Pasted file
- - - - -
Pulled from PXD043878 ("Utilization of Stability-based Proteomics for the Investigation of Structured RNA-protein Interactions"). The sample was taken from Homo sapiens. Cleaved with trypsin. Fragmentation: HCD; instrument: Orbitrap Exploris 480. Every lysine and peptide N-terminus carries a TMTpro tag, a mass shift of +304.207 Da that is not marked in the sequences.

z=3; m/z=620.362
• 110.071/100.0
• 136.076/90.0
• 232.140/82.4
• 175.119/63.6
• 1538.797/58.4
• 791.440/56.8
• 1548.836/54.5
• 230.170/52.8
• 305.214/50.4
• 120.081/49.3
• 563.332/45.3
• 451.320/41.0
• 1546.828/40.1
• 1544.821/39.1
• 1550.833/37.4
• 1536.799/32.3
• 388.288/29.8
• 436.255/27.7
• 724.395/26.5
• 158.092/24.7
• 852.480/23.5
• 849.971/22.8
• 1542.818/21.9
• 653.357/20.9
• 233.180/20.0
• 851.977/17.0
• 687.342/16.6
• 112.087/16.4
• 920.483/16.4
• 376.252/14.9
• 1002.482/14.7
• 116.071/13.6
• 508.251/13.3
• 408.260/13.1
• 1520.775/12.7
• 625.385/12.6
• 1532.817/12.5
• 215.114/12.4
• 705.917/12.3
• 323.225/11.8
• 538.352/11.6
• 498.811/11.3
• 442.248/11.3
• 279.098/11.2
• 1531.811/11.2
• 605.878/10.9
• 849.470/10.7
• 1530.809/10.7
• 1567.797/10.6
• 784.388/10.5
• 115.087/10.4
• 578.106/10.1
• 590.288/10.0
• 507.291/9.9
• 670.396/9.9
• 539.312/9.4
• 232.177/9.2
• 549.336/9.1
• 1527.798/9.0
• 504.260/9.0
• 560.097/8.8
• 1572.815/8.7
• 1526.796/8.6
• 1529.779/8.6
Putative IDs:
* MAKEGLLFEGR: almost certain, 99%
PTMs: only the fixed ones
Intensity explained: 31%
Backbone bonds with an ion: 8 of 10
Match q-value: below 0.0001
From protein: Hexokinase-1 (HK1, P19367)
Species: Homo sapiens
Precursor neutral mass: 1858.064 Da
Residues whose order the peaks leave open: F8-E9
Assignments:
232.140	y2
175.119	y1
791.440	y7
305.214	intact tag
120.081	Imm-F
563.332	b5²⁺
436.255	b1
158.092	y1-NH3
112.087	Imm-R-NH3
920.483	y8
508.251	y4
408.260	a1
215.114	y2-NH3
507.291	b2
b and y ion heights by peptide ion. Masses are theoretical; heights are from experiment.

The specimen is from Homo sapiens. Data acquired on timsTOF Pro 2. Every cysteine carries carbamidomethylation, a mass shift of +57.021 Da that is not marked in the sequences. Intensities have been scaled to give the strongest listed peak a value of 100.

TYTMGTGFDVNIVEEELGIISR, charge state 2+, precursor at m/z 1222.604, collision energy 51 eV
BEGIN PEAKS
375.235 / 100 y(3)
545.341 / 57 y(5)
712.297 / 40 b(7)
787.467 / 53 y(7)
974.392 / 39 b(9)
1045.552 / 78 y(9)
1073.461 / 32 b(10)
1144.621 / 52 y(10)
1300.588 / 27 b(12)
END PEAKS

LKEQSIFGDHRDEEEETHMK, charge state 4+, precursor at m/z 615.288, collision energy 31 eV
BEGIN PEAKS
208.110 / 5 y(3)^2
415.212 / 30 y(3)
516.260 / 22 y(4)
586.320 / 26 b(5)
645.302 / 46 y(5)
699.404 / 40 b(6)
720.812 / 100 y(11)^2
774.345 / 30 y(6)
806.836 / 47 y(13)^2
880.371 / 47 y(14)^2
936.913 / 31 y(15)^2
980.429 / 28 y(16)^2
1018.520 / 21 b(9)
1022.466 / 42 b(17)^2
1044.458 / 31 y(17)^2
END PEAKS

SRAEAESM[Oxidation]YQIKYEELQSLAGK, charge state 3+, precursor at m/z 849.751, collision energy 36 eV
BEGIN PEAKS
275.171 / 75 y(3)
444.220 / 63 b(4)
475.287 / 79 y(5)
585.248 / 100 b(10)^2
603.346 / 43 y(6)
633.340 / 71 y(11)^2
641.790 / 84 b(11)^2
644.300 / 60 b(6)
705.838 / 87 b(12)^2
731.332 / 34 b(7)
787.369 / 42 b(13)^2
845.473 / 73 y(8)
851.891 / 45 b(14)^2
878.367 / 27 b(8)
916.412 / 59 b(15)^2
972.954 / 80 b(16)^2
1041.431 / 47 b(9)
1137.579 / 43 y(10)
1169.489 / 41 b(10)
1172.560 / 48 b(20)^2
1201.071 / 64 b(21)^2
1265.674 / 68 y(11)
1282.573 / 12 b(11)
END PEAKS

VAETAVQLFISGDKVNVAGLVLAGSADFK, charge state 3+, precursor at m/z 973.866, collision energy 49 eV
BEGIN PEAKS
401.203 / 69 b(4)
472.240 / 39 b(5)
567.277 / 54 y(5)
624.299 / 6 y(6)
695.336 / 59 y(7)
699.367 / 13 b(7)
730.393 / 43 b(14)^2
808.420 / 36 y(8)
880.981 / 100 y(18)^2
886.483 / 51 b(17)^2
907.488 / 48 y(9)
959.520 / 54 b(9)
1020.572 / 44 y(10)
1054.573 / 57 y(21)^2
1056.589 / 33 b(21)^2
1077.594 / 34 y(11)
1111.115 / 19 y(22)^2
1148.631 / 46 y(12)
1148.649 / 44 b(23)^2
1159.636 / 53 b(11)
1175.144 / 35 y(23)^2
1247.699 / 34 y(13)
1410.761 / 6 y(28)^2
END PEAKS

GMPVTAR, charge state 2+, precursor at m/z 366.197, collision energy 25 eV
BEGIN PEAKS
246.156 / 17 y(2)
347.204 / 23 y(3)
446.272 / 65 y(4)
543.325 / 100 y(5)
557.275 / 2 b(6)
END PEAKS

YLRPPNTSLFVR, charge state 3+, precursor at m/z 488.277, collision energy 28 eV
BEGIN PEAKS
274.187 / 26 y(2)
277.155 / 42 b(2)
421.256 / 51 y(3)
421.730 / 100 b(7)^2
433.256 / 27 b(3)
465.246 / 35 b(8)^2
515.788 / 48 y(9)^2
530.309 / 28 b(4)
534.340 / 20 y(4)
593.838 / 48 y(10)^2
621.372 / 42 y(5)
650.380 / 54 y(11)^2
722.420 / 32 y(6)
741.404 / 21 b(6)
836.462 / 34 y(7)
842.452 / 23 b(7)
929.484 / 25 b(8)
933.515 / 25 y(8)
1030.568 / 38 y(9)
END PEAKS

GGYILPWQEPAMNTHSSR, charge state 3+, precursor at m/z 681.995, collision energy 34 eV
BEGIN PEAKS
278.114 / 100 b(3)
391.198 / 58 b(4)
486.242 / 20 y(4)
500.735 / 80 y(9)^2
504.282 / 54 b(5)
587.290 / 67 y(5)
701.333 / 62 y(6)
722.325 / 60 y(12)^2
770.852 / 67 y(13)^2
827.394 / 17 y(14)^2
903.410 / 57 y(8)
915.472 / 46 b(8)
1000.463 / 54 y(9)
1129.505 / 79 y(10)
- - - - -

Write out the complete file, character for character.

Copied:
Pulled from PXD043878 ("Utilization of Stability-based Proteomics for the Investigation of Structured RNA-protein Interactions"). The sample was taken from Homo sapiens. Cleaved with trypsin. Fragmentation: HCD; instrument: Orbitrap Exploris 480. Every lysine and peptide N-terminus carries a TMTpro tag, a mass shift of +304.207 Da that is not marked in the sequences.

z=3; m/z=620.362
• 110.071/100.0
• 136.076/90.0
• 232.140/82.4
• 175.119/63.6
• 1538.797/58.4
• 791.440/56.8
• 1548.836/54.5
• 230.170/52.8
• 305.214/50.4
• 120.081/49.3
• 563.332/45.3
• 451.320/41.0
• 1546.828/40.1
• 1544.821/39.1
• 1550.833/37.4
• 1536.799/32.3
• 388.288/29.8
• 436.255/27.7
• 724.395/26.5
• 158.092/24.7
• 852.480/23.5
• 849.971/22.8
• 1542.818/21.9
• 653.357/20.9
• 233.180/20.0
• 851.977/17.0
• 687.342/16.6
• 112.087/16.4
• 920.483/16.4
• 376.252/14.9
• 1002.482/14.7
• 116.071/13.6
• 508.251/13.3
• 408.260/13.1
• 1520.775/12.7
• 625.385/12.6
• 1532.817/12.5
• 215.114/12.4
• 705.917/12.3
• 323.225/11.8
• 538.352/11.6
• 498.811/11.3
• 442.248/11.3
• 279.098/11.2
• 1531.811/11.2
• 605.878/10.9
• 849.470/10.7
• 1530.809/10.7
• 1567.797/10.6
• 784.388/10.5
• 115.087/10.4
• 578.106/10.1
• 590.288/10.0
• 507.291/9.9
• 670.396/9.9
• 539.312/9.4
• 232.177/9.2
• 549.336/9.1
• 1527.798/9.0
• 504.260/9.0
• 560.097/8.8
• 1572.815/8.7
• 1526.796/8.6
• 1529.779/8.6
Putative IDs:
* MAKEGLLFEGR: almost certain, 99%
PTMs: only the fixed ones
Intensity explained: 31%
Backbone bonds with an ion: 8 of 10
Match q-value: below 0.0001
From protein: Hexokinase-1 (HK1, P19367)
Species: Homo sapiens
Precursor neutral mass: 1858.064 Da
Residues whose order the peaks leave open: F8-E9
Assignments:
232.140	y2
175.119	y1
791.440	y7
305.214	intact tag
120.081	Imm-F
563.332	b5²⁺
436.255	b1
158.092	y1-NH3
112.087	Imm-R-NH3
920.483	y8
508.251	y4
408.260	a1
215.114	y2-NH3
507.291	b2
b and y ion heights by peptide ion. Masses are theoretical; heights are from experiment.

The specimen is from Homo sapiens. Data acquired on timsTOF Pro 2. Every cysteine carries carbamidomethylation, a mass shift of +57.021 Da that is not marked in the sequences. Intensities have been scaled to give the strongest listed peak a value of 100.

TYTMGTGFDVNIVEEELGIISR, charge state 2+, precursor at m/z 1222.604, collision energy 51 eV
BEGIN PEAKS
375.235 / 100 y(3)
545.341 / 57 y(5)
712.297 / 40 b(7)
787.467 / 53 y(7)
974.392 / 39 b(9)
1045.552 / 78 y(9)
1073.461 / 32 b(10)
1144.621 / 52 y(10)
1300.588 / 27 b(12)
END PEAKS

LKEQSIFGDHRDEEEETHMK, charge state 4+, precursor at m/z 615.288, collision energy 31 eV
BEGIN PEAKS
208.110 / 5 y(3)^2
415.212 / 30 y(3)
516.260 / 22 y(4)
586.320 / 26 b(5)
645.302 / 46 y(5)
699.404 / 40 b(6)
720.812 / 100 y(11)^2
774.345 / 30 y(6)
806.836 / 47 y(13)^2
880.371 / 47 y(14)^2
936.913 / 31 y(15)^2
980.429 / 28 y(16)^2
1018.520 / 21 b(9)
1022.466 / 42 b(17)^2
1044.458 / 31 y(17)^2
END PEAKS

SRAEAESM[Oxidation]YQIKYEELQSLAGK, charge state 3+, precursor at m/z 849.751, collision energy 36 eV
BEGIN PEAKS
275.171 / 75 y(3)
444.220 / 63 b(4)
475.287 / 79 y(5)
585.248 / 100 b(10)^2
603.346 / 43 y(6)
633.340 / 71 y(11)^2
641.790 / 84 b(11)^2
644.300 / 60 b(6)
705.838 / 87 b(12)^2
731.332 / 34 b(7)
787.369 / 42 b(13)^2
845.473 / 73 y(8)
851.891 / 45 b(14)^2
878.367 / 27 b(8)
916.412 / 59 b(15)^2
972.954 / 80 b(16)^2
1041.431 / 47 b(9)
1137.579 / 43 y(10)
1169.489 / 41 b(10)
1172.560 / 48 b(20)^2
1201.071 / 64 b(21)^2
1265.674 / 68 y(11)
1282.573 / 12 b(11)
END PEAKS

VAETAVQLFISGDKVNVAGLVLAGSADFK, charge state 3+, precursor at m/z 973.866, collision energy 49 eV
BEGIN PEAKS
401.203 / 69 b(4)
472.240 / 39 b(5)
567.277 / 54 y(5)
624.299 / 6 y(6)
695.336 / 59 y(7)
699.367 / 13 b(7)
730.393 / 43 b(14)^2
808.420 / 36 y(8)
880.981 / 100 y(18)^2
886.483 / 51 b(17)^2
907.488 / 48 y(9)
959.520 / 54 b(9)
1020.572 / 44 y(10)
1054.573 / 57 y(21)^2
1056.589 / 33 b(21)^2
1077.594 / 34 y(11)
1111.115 / 19 y(22)^2
1148.631 / 46 y(12)
1148.649 / 44 b(23)^2
1159.636 / 53 b(11)
1175.144 / 35 y(23)^2
1247.699 / 34 y(13)
1410.761 / 6 y(28)^2
END PEAKS

GMPVTAR, charge state 2+, precursor at m/z 366.197, collision energy 25 eV
BEGIN PEAKS
246.156 / 17 y(2)
347.204 / 23 y(3)
446.272 / 65 y(4)
543.325 / 100 y(5)
557.275 / 2 b(6)
END PEAKS

YLRPPNTSLFVR, charge state 3+, precursor at m/z 488.277, collision energy 28 eV
BEGIN PEAKS
274.187 / 26 y(2)
277.155 / 42 b(2)
421.256 / 51 y(3)
421.730 / 100 b(7)^2
433.256 / 27 b(3)
465.246 / 35 b(8)^2
515.788 / 48 y(9)^2
530.309 / 28 b(4)
534.340 / 20 y(4)
593.838 / 48 y(10)^2
621.372 / 42 y(5)
650.380 / 54 y(11)^2
722.420 / 32 y(6)
741.404 / 21 b(6)
836.462 / 34 y(7)
842.452 / 23 b(7)
929.484 / 25 b(8)
933.515 / 25 y(8)
1030.568 / 38 y(9)
END PEAKS

GGYILPWQEPAMNTHSSR, charge state 3+, precursor at m/z 681.995, collision energy 34 eV
BEGIN PEAKS
278.114 / 100 b(3)
391.198 / 58 b(4)
486.242 / 20 y(4)
500.735 / 80 y(9)^2
504.282 / 54 b(5)
587.290 / 67 y(5)
701.333 / 62 y(6)
722.325 / 60 y(12)^2
770.852 / 67 y(13)^2
827.394 / 17 y(14)^2
903.410 / 57 y(8)
915.472 / 46 b(8)
1000.463 / 54 y(9)
1129.505 / 79 y(10)